Before I left Nevada, I wandered through my betting apps and found something I did not expect to see from William Hill.
Underneath the list that starts with pro football and college football and all the usual suspects, underneath rugby and Australian rules football and international hockey, at the very bottom of that list of sports, there was a rarely seen icon with two words.
Wait a minute. What happened to that late-summer proclamation that racing futures were on the down-low? That the state Gaming Control Board was not amused by casinos taking bets on races without going through that contrived middleman known as the “licensed disseminator”?
Alas, when I opened what I hoped and expected to be Breeders’ Cup betting futures, I instead got this:
“Triple Crown winner in 2020 – yes v no.”
That is it. For horseplayers that is the extent of advance wagering in the Battle Born state of Nevada. (For the record, yes is 7-1, no is 1-11).
So in an era when the doors are being thrown open to sports gambling in an ever-expanding number of states, racing continues to get the squeeze. Somehow, against the tide of nearly 18 months of progress since the Supreme Court put the kibosh on PASPA, bettors looking for futures action on this week’s Breeders’ Cup at Santa Anita are left to look off shore and overseas.
Among the highlights gleaned from Bovada (off shore) and Oddschecker (Europe):
* While four-time Grade 1 winner McKinzie (3-1 morning line) is the consensus favorite to win Saturday’s $6 million Breeders’ Cup Classic, it is Pacific Classic winner Higher Power (6-1) that carries the most obvious overlay. He is 16-1 at shops like Betfair and Paddy Power.
* Unbeaten in his last six races for trainer Chad Brown, Bricks And Mortar (9-5) is not a unanimous favorite to win the $4 million Turf. Parochially, Epsom Derby winner Anthony Van Dyck (3-1) is best-priced at 5-2 in Europe, where Bricks And Mortar is 9-2.
* Lightly raced 5-year-old Catalina Cruiser (4-1) has lost only once, and that was because his wandering eye took him on a right turn out of his outside post as the favorite in last year’s Dirt Mile at Churchill Downs. Now he is in the $2 million Sprint, breaking from the rail at his home track for Saturday’s six-furlong dash. Met Mile and Forego winner Mitole (5-2) is favored, but Catalina Cruiser is 6-1 at European shops like Unibet.
* If there is a horse that may beg to be singled on horizontal bets, it is Sistercharlie (8-5) in the $2 million Filly & Mare Turf. Winner of six consecutive races – all Grade 1s – Brown’s Irish-bred 5-year-old mare is as short as even money at Bovada and no longer overseas than 6-5 at 888 Sport. Her morning-line odds would actually represent value.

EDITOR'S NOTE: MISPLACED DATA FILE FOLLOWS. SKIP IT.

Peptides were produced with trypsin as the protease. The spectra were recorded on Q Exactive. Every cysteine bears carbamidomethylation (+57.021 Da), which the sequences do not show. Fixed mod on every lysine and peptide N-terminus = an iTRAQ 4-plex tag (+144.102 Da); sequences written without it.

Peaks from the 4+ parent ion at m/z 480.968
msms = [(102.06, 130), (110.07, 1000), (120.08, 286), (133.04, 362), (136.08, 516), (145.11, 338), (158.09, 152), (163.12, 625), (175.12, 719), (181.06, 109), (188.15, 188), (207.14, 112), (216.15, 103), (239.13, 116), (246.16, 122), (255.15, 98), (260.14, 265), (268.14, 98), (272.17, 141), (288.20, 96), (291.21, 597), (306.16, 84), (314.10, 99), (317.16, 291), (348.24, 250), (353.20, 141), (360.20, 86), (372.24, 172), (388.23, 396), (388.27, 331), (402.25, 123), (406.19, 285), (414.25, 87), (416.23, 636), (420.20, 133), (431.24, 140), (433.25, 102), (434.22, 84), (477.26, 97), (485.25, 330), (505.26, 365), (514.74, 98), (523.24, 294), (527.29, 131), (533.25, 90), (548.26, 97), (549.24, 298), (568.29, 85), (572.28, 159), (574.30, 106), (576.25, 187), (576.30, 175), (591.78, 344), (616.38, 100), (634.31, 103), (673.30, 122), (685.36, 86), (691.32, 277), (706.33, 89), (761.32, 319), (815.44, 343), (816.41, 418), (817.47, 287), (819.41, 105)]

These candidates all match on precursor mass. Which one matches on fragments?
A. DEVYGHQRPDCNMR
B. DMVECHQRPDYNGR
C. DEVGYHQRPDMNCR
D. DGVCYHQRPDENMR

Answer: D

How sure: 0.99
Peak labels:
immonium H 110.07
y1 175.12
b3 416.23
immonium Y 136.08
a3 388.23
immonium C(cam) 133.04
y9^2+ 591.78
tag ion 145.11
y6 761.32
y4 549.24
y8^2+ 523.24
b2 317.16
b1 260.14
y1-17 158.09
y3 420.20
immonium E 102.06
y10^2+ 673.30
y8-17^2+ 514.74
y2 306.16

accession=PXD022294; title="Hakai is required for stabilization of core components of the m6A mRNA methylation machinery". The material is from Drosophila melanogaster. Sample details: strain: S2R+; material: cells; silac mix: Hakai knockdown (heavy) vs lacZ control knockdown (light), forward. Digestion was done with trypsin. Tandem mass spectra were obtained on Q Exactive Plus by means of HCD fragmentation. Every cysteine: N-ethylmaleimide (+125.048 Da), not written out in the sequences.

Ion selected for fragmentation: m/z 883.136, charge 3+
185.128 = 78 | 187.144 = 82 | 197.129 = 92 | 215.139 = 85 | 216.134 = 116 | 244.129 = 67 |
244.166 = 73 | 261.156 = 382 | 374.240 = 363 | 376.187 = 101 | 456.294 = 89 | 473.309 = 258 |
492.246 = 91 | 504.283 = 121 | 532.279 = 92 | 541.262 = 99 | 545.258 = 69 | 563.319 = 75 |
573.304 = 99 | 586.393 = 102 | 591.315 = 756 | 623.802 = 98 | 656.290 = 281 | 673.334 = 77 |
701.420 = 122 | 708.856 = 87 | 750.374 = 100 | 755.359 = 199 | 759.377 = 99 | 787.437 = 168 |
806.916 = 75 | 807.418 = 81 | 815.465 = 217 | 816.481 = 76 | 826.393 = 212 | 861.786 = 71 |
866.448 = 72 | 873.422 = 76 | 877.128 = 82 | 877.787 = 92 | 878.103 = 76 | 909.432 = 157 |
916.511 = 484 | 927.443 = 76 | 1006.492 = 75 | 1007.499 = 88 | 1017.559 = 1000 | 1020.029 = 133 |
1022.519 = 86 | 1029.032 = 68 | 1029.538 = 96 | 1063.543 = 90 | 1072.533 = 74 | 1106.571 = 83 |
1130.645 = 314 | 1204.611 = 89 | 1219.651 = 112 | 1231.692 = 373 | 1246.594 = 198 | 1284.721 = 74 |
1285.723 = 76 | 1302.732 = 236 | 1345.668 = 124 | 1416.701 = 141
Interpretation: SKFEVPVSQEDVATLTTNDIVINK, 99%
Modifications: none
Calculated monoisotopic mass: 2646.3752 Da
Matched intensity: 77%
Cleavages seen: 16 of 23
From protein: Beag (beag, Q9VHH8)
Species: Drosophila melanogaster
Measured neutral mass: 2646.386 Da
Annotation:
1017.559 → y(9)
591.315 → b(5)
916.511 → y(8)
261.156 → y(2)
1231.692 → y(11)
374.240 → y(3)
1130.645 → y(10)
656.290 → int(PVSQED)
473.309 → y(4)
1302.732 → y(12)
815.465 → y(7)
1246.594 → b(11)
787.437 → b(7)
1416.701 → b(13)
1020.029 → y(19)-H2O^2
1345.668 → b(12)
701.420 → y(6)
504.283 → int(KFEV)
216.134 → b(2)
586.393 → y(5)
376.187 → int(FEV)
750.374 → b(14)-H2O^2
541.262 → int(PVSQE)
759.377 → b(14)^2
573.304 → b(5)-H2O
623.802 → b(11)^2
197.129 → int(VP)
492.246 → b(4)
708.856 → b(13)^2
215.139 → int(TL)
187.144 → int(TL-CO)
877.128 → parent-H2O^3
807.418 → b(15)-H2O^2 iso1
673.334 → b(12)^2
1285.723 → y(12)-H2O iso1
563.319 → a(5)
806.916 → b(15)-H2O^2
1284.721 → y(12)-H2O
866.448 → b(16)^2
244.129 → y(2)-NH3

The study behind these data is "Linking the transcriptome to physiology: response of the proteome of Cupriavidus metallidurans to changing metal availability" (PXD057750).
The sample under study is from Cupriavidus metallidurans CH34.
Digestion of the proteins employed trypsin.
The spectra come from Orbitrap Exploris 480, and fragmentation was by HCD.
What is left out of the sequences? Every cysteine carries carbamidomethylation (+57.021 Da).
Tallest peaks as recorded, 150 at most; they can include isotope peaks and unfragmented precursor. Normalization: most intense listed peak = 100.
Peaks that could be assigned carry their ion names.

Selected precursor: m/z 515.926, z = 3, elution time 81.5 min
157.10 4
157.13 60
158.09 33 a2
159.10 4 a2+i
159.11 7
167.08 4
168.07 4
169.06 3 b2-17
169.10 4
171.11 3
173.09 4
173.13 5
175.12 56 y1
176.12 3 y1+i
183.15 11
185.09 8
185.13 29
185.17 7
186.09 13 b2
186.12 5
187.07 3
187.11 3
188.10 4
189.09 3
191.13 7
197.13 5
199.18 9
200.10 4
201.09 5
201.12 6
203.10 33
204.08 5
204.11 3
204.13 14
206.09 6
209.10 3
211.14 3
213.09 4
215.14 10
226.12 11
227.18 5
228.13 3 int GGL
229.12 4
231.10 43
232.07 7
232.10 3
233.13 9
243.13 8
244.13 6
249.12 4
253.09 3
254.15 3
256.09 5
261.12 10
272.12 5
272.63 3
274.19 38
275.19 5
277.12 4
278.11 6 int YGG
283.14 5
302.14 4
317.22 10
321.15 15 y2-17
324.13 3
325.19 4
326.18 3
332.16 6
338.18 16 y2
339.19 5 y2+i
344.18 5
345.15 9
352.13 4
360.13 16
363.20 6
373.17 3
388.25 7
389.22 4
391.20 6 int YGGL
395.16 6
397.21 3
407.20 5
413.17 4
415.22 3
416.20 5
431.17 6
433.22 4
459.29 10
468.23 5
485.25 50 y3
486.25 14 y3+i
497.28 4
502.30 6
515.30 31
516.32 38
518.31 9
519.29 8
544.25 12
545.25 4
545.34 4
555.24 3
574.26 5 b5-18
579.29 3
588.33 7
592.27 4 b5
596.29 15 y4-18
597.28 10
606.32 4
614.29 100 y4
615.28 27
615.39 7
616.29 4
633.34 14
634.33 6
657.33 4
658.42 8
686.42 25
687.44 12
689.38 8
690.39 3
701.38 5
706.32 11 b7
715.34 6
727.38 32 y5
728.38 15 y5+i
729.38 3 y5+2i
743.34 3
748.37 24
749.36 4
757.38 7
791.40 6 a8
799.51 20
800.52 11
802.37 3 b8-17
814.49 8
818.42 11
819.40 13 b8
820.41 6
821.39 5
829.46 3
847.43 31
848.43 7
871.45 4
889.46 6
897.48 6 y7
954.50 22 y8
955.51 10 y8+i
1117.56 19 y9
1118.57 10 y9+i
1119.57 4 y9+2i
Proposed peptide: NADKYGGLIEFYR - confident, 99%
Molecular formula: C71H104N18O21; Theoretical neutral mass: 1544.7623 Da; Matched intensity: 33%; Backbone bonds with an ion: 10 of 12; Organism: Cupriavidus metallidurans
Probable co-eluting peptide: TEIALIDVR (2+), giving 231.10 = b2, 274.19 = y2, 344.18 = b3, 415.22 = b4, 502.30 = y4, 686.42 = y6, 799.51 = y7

* While Omaha Beach (8-5) carries more potential than past performance into the $1 million Dirt Mile, trainer Bob Baffert has been openly confident about Improbable (3-1). And with wins in the Indiana and West Virginia derbies, Mr. Money (6-1) was a summertime buzz horse. While Omaha Beach is 5-4 at Bovada and in Europe, Improbable and Mr. Money are both best-priced at 11-2. But Improbable has attracted the late money while Mr. Money has been faded.
* Two colts are taking most of the money being bet on the $2 Juvenile. Dennis’ Moment (8-5) and Eight Rings (2-1) were 9-4 and 2-1, respectively, in the first 12 hours of European wagering after Monday’s draw. It had actually been a three-horse money race before Breeders’ Futurity winner Maxfield was an injury scratch Tuesday morning. Dennis’ Moment, the Iroquois winner trained by Dale Romans, has had most of the betting momentum over the past week.
While it is easy to look at these numbers as bellwethers for race-day betting Friday and Saturday, it is important to remember that foreign books have idiosyncrasies that reveal just how shallow their face value can be. The Costa Rican shop US Racing, for instance, shot its credibility in the foot for months with inconsistently updated odds that were replaced Monday by a copy and paste of the morning line. And throughout the summer Bovada and Oddschecker too often included horses that were declared out of the Breeders’ Cup.
But there is no shortage of adventurous bettors who crave fixed odds and go to great lengths over large bodies of water to secure a price that is not subject to the whims of pari-mutuel markets. And why not?
If only we had this in America, the land of the free but the home of the shackled horseplayer. If football bettors can lock in a price on a game a day, a week, even five months before a kickoff, why doesn’t racing have the same option?
Maybe I am just another bettor who has been spoiled by the convenience of advance-deposit wagering where I have been allowed to use it. But imagine the possibilities if those same ADWs were allowed to book futures.
We can dare to dream, can’t we?
Ron Flatter’s weekly racing column is normally posted every Friday morning at VSiN.com. It appears more frequently during coverage of big racing events, including this week’s Breeders’ Cup. You may also hear the Ron Flatter Racing Pod pop-up at VSiN.com/podcasts. In addition to the usual Friday episode, a pop-up will be posted Wednesday featuring Las Vegas racing handicappers Vinny Magliulo, Dave Tuley, Patrick McQuiggan, Johnny Avello and Chris Andrews. The RFRP is also available via Apple, Google, Spotify, Stitcher and at VSiN.com/podcasts.